Victoria Gray

Towards a Kinesthetic Universe: Mechanisms of Affective Perception and the Politics of Affective Registers in Performance and Writing

Camberwell, Chelsea and Wimbledon (CCW)

This practice-led PhD project foregrounds kinesthetics as a mechanism for perceiving affective sensations and affective relations that are experienced in and between bodies.

I have developed an embodied and qualitative research methodology whereby kinesthetics are conceived of as a kind of effect, making the sensate kinesthetic experience of the body and its relation to others the object of intentional consciousness (Noland, 2009).

Specifically, this research project adopts and extends corporeal techniques of embodiment, particularly, temporal strategies of slowness, durational performance and stillness, in combination with sensing unsighted. These techniques have been deployed in solo performance, transferred to performative writing and applied in everyday life; all of which are considered sites of 'affective-discursive practice' (Wetherell, 2012) in this research.

However, kinesthetics, as a modality of apprehension is an underdeveloped area of theory and practice according to Dempster (2008), Fabius (2009), Foster (2011), Gardner (2008), Noland (2009) and Reason and Reynolds (2012).

Furthermore, whilst the overarching intention of affect studies in 'the corporeal turn' (Sheets-Johnstone, 1990; 2009) has been to bring the body back into focus in critical and cultural debate, there is a paradoxical lack of theorization regarding kinesthetic  experience in 'the affective turn' (2007).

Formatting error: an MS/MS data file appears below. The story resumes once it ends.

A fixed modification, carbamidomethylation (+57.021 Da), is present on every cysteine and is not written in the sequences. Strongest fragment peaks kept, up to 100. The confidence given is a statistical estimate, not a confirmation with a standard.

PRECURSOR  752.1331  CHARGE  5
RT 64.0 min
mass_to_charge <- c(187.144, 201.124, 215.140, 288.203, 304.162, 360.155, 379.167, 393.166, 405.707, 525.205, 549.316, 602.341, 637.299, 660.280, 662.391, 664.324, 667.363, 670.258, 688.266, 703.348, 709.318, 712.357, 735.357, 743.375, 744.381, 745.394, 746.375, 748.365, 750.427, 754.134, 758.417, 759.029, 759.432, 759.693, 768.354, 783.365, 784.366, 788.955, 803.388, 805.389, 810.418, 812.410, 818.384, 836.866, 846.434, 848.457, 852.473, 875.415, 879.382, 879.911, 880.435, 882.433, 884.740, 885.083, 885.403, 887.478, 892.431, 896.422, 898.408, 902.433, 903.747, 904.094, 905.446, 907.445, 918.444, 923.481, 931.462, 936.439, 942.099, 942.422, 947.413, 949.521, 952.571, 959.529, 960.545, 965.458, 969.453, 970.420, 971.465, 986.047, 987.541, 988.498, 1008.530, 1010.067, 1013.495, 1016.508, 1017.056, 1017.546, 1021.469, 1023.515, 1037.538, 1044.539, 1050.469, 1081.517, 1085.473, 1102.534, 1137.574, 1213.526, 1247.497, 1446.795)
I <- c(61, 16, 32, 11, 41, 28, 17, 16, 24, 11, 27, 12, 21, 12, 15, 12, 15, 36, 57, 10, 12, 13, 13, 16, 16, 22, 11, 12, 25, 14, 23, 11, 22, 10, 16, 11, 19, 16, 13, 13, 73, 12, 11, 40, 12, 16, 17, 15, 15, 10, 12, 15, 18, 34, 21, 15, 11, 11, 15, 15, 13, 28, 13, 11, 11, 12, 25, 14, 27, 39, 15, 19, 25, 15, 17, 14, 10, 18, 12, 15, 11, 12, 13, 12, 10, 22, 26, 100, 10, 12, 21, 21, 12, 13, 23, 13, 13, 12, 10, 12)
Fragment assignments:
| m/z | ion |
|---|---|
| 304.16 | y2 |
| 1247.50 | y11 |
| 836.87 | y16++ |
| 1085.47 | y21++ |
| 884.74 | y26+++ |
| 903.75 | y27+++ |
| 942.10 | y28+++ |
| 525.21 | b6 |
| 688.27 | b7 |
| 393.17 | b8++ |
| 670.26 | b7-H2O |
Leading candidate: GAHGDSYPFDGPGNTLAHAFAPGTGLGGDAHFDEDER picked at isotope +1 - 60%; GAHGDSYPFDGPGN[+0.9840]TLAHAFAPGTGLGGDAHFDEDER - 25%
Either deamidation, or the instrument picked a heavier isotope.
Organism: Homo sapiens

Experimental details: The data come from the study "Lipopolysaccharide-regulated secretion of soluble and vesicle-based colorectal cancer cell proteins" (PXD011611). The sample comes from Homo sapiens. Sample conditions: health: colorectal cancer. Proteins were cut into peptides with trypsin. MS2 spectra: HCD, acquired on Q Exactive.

This can be observed specifically in works by Massumi (2002; 2011) and in works by Manning (2007; 2009a; 2013a).

Through initial problematisation of these literatures, this research project challenges the abstraction of affect as that which is outside of perception and disavows claims that affect is outside of language, subjectivity and emotion.

I place theories and techniques of somatic practice in conversation with a close reading of the work of affect theorist Erin Manning.

In particular, I focus on ways in which Manning's temporal and relational affective theories of 'preacceleration' (2009a), 'prearticulation' (2009a) and 'transsubjectivity' (Manning, 2007; 2009a) can be embodied through kinesthetic strategies. In doing so, I develop a pragmatic kinesthetic framework for perceiving, articulating and practicing affect in performance, writing and the everyday asking; what are the politics of kinesthetic practices if exercised as affective temporal and sensorial ruptures in artistic and cultural contexts? 

Supervisors

Dr Hayley Newman

Professor Jane Collins